Media Briefings

SELF-REINFORCING INEQUALITY: Experimental evidence that people’s beliefs about their relative ability limit their upward mobility

  • Published Date: June 2016

Experiencing disadvantage can make escaping disadvantage less likely because it leads people to believe that they are of lower relative ability and therefore less willing to make the effort needed to pursue a high-achieving career. That is the central finding of a series of experiments by Dr Jeffrey Butler, which randomly assign unequal pay levels to participants and then see how it affects their beliefs and their subsequent willingness to compete.

The implications of his research, which is published in the June 2016 Economic Journal, are that policies aimed at eliminating external barriers to success may not be sufficient to reduce inequality. When individuals must choose paths leading to success, inequality itself may lead the disadvantaged to discriminate against themselves in way that perpetuates inequality.

Persistent inequality is of perennial interest on both moral grounds – we should want others to be able to attain their full potential – and economic grounds – as forgone success often represents lost aggregate productivity. The most widely accepted existing explanations rely on external barriers to success (for example, discrimination or borrowing constraints) or differences in individual traits (for example, risk tolerance or cognitive ability).

This study proposes – and provides experimental evidence for – a novel explanation in which inequality may be self-reinforcing and persist even in the absence of external barriers and without systematic differences in individual traits. This novel channel for the persistence of inequality relies on two ingredients:

• First, ability-based competition, like completing a college degree, is an important path towards upward mobility.

• Second, people believe that society is just and fair – that is, that people receive the outcomes they merit.

The latter phenomenon is well established in social psychology – the idea of ‘Just World Beliefs’ – to be universal, evincing itself in such commonplace behaviour as blaming victims for their own misfortunes. An implication of Just World Beliefs is that if merit depends on one’s own relative ability, then experiencing disadvantage may cause the disadvantaged to believe they are less relatively able.

Life paths for which success ultimately depends on relative ability (for example, attending highly competitive colleges or choosing lucrative but competitive careers) are consequently worth less to the disadvantaged, according to their own self-discriminatory expectations. Because these are exactly the paths to upward mobility in modern meritocratic economies, experiencing disadvantage may therefore make escaping disadvantage less likely.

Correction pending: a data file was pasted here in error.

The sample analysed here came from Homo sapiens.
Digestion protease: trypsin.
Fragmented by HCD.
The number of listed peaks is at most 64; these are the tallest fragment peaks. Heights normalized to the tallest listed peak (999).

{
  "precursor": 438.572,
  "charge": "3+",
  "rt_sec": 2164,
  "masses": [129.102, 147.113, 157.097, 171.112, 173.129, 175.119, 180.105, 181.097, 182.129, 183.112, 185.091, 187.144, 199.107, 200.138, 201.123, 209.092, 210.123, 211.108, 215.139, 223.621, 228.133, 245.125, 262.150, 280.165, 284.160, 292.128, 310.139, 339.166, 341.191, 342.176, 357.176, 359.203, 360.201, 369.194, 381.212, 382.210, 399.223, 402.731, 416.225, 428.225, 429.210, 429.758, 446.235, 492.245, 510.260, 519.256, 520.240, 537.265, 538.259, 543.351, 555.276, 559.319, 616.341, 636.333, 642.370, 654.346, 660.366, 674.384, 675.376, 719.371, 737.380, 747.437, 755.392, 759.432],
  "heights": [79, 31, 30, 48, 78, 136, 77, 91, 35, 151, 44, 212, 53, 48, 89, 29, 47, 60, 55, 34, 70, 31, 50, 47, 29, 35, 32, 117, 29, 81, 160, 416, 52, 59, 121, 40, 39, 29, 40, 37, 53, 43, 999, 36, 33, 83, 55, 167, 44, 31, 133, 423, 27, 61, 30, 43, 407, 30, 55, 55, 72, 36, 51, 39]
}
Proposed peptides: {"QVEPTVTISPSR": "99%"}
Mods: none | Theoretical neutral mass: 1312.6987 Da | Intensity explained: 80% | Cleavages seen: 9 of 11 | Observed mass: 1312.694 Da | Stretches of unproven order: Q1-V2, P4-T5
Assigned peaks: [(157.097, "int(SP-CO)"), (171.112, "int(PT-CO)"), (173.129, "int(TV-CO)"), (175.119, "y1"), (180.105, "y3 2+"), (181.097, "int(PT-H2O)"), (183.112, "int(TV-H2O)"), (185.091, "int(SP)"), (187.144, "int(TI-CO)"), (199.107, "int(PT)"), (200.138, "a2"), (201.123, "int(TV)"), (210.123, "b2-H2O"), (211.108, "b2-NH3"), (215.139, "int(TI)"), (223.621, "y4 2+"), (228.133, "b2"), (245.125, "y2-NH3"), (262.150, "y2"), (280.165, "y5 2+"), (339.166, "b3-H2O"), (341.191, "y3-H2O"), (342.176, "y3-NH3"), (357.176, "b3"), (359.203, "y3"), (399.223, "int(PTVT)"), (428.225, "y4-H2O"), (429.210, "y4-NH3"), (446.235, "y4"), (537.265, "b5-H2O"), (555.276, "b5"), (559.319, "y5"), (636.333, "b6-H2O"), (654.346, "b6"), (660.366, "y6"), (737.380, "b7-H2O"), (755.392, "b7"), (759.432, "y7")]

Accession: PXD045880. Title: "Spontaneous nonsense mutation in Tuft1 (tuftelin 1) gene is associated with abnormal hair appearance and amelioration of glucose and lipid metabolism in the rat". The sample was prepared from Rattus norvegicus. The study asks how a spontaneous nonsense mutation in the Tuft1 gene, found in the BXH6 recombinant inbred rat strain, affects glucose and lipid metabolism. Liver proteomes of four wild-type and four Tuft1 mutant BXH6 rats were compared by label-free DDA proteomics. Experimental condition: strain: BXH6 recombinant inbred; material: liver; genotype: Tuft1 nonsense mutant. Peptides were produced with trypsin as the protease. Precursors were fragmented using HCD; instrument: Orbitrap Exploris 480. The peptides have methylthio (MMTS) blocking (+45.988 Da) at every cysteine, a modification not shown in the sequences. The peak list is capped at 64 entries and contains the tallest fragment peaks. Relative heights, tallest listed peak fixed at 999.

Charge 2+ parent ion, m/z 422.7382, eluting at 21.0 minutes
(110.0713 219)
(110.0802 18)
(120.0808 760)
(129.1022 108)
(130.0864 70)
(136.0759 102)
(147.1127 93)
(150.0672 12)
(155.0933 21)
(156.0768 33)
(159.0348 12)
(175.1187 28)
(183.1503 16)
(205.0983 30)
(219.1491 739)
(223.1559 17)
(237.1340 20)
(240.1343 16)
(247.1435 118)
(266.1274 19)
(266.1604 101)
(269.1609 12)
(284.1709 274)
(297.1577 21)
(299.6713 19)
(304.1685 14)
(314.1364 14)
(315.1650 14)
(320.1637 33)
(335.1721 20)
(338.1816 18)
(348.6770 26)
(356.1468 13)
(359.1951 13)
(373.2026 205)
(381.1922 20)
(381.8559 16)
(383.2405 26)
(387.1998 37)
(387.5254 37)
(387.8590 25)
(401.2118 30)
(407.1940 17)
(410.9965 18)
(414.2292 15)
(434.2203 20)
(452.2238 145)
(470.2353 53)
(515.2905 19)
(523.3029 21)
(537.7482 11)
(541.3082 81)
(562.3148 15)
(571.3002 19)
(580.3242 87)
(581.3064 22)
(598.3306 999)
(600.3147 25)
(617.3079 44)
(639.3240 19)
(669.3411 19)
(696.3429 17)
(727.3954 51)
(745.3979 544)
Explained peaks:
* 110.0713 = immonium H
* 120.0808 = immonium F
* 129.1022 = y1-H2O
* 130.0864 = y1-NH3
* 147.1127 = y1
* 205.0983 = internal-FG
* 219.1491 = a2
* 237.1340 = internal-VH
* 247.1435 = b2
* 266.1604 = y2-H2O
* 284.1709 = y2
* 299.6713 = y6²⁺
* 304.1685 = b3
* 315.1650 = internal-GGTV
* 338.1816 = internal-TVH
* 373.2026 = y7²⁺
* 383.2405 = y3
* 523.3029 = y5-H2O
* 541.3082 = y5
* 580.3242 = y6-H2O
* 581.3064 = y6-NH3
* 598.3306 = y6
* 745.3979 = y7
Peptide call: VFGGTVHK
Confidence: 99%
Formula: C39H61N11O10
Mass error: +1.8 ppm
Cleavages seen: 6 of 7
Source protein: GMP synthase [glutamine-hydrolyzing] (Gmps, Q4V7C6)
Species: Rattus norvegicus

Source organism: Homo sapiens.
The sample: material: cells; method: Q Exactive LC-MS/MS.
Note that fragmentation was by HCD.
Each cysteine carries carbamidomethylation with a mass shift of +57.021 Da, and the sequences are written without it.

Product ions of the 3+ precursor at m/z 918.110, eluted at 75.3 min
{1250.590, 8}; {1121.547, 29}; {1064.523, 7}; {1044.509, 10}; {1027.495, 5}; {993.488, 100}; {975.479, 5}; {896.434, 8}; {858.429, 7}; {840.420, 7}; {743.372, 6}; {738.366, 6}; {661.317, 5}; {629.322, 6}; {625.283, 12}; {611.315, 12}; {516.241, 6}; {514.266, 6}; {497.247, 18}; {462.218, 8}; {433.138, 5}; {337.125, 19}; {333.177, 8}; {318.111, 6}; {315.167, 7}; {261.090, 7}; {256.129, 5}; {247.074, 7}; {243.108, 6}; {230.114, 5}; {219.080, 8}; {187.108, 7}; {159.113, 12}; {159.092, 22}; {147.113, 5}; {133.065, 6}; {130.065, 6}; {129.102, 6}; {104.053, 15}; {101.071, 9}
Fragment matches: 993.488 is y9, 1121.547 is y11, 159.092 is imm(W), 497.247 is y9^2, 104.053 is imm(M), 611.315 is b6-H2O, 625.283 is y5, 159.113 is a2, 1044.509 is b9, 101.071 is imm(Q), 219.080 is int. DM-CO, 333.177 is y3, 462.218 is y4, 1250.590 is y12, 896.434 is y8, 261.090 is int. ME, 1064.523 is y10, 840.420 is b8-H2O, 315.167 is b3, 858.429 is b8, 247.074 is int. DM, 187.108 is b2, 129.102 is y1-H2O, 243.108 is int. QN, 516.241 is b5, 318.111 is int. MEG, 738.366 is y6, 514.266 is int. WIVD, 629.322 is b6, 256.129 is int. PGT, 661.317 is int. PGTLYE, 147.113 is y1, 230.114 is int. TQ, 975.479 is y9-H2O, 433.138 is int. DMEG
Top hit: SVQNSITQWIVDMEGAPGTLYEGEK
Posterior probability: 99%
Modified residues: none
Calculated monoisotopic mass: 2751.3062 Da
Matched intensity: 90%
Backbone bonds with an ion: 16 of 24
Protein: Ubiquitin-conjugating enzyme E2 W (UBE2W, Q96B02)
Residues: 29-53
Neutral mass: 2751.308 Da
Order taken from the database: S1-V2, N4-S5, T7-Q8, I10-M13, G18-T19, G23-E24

The novel conjectured channel through which inequality is self-perpetuating involves several steps, none of which is a priori obviously true:

• It is not certain that Just World Beliefs affect beliefs about one’s own relative merit – particularly given the large body of research documenting self-serving biases such as overconfidence.

• Even then, it is not obvious whether beliefs about the ability component of merit – a stable trait – will be affected.

• Finally, it is not guaranteed that the effect of inequality on beliefs will be sufficiently strong to change behaviour, like one’s willingness to compete.

This study presents evidence from multiple experiments testing each of these steps. While there are myriad ways to engender a feeling of being treated unequally in the laboratory, these experiments implement inequality in a familiar manner: unequal pay for equal performance.

After randomly assigning unequal pay levels, the experiments elicit participants’ beliefs about their relative ability and show that even though pay inequality is transparently randomly assigned, relative ability beliefs respond in the conjectured way. Workers assigned lower (higher) pay believe that they are relatively less (more) able.

The study goes on to show that these belief patterns are strong enough to affect individuals’ willingness to compete in a way consistent with the conjecture.

Finally, to shed additional light on whether it is beliefs about ability, a stable trait, that are affected by inequality, the experiments randomly assign participants either a task that depends on ability (an IQ test) or mostly on effort (counting occurrences of a specific letter). The results are consistent with the notion that inequality affects beliefs about ability particularly; they are not consistent with the alternative story that inequality affects beliefs about the relative provision of effort by the disadvantaged.

The implications of these findings are that policies aimed at eliminating external barriers to success may not be sufficient to reduce inequality. When individuals must choose paths leading to success, inequality itself may lead the disadvantaged to select sub-optimally, discriminating against themselves in way that perpetuates inequality.


Notes for editors: ‘Inequality and Relative Ability Beliefs’ by Jeffrey V. Butler is published in the June 2016 issue of the Economic Journal.

Jeffrey Butler is at the Einaudi Institute for Economics and Finance, and the University of Nevada, Las Vegas.

For further information: contact Jeffrey Butler on +1-702-690-7713 (email:; or Romesh Vaitilingam on +44-7768-661095 (email:; Twitter: @econromesh).